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A Limited Ecumenism
-- Ryan McCarl
As reported in Sightings last Monday, the Vatican announced two weeks ago that it was setting up a new canonical structure, or Apostolic Constitution, to facilitate the conversion of disaffected Anglican traditionalists to Catholicism; the converts will be able to “enter full communion with the Catholic Church while preserving elements of the distinctive Anglican spiritual and liturgical patrimony,” in the Vatican’s words. Married former Anglican clergy will be allowed to become Catholic Priests, though not Bishops.
The Vatican portrayed the move as a response to requests from Anglicans and as representative of its broader “commitment to ecumenical dialogue.” Rowan Williams, the Archbishop of Canterbury and symbolic leader of the Anglican Church, and Vincent Nichols, the Catholic Archbishop of Westminster, released a statement confirming the Vatican’s narrative: “The Apostolic Constitution is further recognition of the substantial overlap in faith, doctrine and spirituality between the Catholic Church and the Anglican tradition.”
But what leaders of the two churches depicted as an historic, ecumenical move toward Christian unity, others saw as something considerably more complex. Andrew Sullivan, a Catholic writer who has often been critical of Pope Benedict XVI’s leadership, used economic analogies in describing the move as a power grab. “Married priests are fine…as long as they help build market share,” he wrote, paraphrasing what he sees as the Vatican’s new position on clerical chastity. The move “essentially junks an entire tradition of ecumenical dialogue in favor of a quick and sudden merger and acquisition.”
Such analogies, while jarring, may be worth exploring further. Organizations and societies learn from each other’s successful practices, and religious organizations are no exception. The language and efficiency of the Vatican’s announcement made the policy appear to be as carefully scripted and “rolled-out” as a new product by an electronics manufacturer or a new policy by a political leader.
The Holy See demonstrated that it, too, can masterfully employ the techniques of “spin,” omnipresent in both consumer and political marketing. And still other political analogies may apply: Is the Vatican practicing religious realpolitik, strengthening itself at the expense of a weakened and divided adversary?
In short, this development may tell us more about the contemporary Catholic Church than about divisions in the Anglican Church. Perhaps most interestingly, the Vatican's plan suggests that current Catholic leadership sees liturgical procedures and even the chastity of priests as somewhat flexible, but its stands against homosexuality and the ordainment of women as fixed and beyond debate – indeed, even as a source of common ground with other socially conservative Christian groups.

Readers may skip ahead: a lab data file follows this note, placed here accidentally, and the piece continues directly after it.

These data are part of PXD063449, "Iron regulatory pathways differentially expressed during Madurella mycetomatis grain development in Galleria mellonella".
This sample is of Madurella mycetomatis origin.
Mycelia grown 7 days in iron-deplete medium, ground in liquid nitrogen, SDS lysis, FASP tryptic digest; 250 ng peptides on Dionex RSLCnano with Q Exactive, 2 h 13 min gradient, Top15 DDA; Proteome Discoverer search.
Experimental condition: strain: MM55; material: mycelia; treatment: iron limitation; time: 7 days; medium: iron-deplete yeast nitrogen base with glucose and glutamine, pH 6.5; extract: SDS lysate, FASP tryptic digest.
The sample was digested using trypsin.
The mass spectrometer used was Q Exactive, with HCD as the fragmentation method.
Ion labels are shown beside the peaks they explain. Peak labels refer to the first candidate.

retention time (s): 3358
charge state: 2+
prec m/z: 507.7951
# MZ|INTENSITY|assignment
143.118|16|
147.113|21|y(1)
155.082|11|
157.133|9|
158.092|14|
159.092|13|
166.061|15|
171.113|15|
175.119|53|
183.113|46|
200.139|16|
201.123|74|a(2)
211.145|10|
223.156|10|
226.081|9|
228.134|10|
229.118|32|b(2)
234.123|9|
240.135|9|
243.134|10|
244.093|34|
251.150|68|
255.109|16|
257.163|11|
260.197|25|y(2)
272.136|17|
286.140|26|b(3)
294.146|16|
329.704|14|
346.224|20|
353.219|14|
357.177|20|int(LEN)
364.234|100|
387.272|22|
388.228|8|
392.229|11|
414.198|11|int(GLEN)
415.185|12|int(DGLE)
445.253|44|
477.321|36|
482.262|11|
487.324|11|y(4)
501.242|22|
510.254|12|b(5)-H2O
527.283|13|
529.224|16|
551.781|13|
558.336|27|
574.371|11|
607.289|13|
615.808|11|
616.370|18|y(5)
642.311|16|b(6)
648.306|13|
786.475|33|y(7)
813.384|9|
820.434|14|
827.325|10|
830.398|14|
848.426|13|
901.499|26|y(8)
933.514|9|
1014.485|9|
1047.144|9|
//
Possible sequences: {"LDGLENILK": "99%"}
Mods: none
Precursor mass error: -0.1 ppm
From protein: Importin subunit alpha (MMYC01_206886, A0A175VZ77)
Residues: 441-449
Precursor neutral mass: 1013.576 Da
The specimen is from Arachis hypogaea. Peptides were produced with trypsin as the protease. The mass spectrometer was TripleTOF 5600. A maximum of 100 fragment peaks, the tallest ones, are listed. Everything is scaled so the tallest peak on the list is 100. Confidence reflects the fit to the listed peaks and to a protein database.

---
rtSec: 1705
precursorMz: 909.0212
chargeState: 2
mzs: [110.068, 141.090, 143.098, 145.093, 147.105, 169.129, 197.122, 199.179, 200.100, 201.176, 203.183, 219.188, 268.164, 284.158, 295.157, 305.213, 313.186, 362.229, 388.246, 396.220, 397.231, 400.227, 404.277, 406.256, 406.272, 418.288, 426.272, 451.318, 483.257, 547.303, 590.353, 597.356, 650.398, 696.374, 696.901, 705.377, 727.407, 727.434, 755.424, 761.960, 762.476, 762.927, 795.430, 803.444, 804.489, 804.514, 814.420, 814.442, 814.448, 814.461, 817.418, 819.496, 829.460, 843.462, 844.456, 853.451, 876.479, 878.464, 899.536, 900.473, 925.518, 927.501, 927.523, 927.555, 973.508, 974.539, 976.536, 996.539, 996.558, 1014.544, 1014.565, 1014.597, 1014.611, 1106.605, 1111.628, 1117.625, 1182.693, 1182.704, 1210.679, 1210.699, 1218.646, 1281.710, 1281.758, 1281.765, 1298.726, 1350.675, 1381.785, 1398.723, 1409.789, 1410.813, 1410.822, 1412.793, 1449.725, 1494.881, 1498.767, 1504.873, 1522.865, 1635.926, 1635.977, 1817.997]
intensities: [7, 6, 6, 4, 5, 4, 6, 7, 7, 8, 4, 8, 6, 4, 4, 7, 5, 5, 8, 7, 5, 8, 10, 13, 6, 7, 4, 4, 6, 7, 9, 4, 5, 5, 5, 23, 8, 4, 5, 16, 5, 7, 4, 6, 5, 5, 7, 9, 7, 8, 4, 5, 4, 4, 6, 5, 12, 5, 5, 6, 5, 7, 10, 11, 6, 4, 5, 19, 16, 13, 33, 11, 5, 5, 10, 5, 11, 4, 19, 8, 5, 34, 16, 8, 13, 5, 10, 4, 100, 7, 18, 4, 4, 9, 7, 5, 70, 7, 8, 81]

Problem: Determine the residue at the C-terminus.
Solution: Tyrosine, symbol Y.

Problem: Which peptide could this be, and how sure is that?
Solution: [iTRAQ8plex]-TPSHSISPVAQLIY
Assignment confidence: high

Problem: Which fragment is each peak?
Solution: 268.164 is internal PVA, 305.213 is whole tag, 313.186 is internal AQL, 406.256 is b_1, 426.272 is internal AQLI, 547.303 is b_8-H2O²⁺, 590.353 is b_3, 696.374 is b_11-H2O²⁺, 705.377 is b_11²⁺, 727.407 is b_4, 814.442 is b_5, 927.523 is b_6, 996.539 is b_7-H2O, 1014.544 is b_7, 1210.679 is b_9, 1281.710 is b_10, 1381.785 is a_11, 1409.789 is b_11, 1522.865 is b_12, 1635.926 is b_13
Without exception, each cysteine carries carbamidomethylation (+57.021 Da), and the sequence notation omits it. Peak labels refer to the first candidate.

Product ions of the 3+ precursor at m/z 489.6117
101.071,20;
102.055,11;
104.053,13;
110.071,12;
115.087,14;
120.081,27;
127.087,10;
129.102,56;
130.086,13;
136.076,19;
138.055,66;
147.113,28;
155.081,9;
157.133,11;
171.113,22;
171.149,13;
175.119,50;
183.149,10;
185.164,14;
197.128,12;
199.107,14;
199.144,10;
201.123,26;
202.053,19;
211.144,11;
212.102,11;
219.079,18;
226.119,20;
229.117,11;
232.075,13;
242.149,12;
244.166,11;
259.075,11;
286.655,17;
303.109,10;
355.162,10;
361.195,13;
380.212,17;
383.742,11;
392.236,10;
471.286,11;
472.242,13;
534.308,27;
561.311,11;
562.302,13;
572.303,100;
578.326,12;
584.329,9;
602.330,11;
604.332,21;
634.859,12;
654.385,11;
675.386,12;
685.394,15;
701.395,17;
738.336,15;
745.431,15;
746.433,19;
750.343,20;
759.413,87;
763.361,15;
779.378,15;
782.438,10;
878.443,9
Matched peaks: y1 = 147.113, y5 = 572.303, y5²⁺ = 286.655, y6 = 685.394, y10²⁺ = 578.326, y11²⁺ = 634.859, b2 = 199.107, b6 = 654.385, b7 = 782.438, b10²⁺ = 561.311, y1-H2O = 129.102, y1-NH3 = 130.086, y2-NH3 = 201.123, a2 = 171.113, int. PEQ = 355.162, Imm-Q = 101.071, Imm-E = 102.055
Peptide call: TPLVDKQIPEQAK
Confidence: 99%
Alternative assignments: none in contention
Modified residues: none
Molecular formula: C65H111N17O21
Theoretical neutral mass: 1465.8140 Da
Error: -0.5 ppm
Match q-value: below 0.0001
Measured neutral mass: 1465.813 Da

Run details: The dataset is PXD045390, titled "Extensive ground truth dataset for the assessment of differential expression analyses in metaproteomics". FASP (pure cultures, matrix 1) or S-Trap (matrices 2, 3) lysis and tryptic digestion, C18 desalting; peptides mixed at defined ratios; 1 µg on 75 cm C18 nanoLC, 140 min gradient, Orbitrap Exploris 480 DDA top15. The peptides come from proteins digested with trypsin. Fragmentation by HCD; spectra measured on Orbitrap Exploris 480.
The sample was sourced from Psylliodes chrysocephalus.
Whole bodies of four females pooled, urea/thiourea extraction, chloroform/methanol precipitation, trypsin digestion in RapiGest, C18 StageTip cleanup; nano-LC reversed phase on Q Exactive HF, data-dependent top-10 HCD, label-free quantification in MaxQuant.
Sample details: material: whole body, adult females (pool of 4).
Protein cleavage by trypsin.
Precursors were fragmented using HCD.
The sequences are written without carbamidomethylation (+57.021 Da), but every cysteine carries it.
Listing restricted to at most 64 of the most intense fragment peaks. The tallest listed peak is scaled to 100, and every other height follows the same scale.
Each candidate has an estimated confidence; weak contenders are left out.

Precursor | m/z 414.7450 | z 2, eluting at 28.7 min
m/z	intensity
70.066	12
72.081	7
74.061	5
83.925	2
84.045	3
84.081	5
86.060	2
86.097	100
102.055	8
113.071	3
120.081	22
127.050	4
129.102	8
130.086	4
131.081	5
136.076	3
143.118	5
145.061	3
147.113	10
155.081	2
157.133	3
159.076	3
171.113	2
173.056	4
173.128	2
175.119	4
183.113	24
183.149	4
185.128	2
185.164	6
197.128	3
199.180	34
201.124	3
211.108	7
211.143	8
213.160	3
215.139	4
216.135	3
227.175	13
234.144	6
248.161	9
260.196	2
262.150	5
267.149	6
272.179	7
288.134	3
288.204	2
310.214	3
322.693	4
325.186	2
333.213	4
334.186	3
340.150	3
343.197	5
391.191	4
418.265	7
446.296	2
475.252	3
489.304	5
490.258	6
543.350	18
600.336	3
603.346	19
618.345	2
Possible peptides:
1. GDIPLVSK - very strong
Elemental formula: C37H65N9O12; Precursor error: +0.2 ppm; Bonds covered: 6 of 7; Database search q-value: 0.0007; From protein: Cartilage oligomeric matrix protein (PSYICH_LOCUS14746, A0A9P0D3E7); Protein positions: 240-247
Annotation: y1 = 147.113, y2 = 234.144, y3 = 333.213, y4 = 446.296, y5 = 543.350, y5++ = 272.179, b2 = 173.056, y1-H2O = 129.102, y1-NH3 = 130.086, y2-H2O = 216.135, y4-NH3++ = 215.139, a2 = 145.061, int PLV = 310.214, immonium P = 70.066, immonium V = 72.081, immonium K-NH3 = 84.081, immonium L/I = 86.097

Many of the Christian churches place a high value on reconciliation and unity. But few see unification as an aim that trumps the aims of conscience, that is, of right doctrine and right orientation toward God. In evaluating the Vatican’s move, observers will have to ask themselves whether reconciliation ought to come at the price of continuing and even strengthening the exclusion of women and gays from full and equal membership in the Church.
Donadio, Rachel and Laurie Goodstein, “Vatican Bidding to Get Anglicans to Join Its Fold,” New York Times, 10/21/09. Online at http://www.nytimes.com/2009/10/21/world/europe/21pope.html.
Holy See Press Office, “Note of the Congregation for the Doctrine of the Faith about Personal Ordinariates for Anglicans Entering the Catholic Church,” 10/20/09. Online at http://188.8.131.52/news_services/bulletin/news/24513.php?index=24513&po_date=20.10.2009&lang=en.
Nichols, Vincent and Rowan Williams, “Joint Statement by The Archbishop of Westminster and The Archbishop of Canterbury,” 10/20/09. Online at http://www.archbishopofcanterbury.org/2572#.
Sullivan, Andrew, “Married Priests Are Fine…,” The Daily Dish, 10/20/09. Online at http://andrewsullivan.theatlantic.com/the_daily_dish/2009/10/married-priests-are-fine-.html.
Ryan McCarl is a writer and educator. He has an M.A. in International Relations from the University of Chicago, and he maintains a blog at www.wideawakeminds.com.
In this month’s edition of the Religion and Culture Web Forum, Andre C. Willis of Yale Divinity School explores recent work by three major thinkers who both find inspiration in the pragmatic tradition and take religion seriously in their investigations of democracy—Jeffrey Stout, Roberto Unger, and Cornel West. He seeks to develop a conceptual grounding for his own move toward a pragmatism, rooted in social practice, which also bears a theological sensibility suitable for addressing those contingencies that are, in fact, the existential consequences of political realities. With invited responses from Eddie Glaude (Princeton University), Corey D. B. Walker (Brown University), and others. http://divinity.uchicago.edu/martycenter/publications/webforum/index.shtml
Sightings comes from the Martin Marty Center at the University of Chicago Divinity School.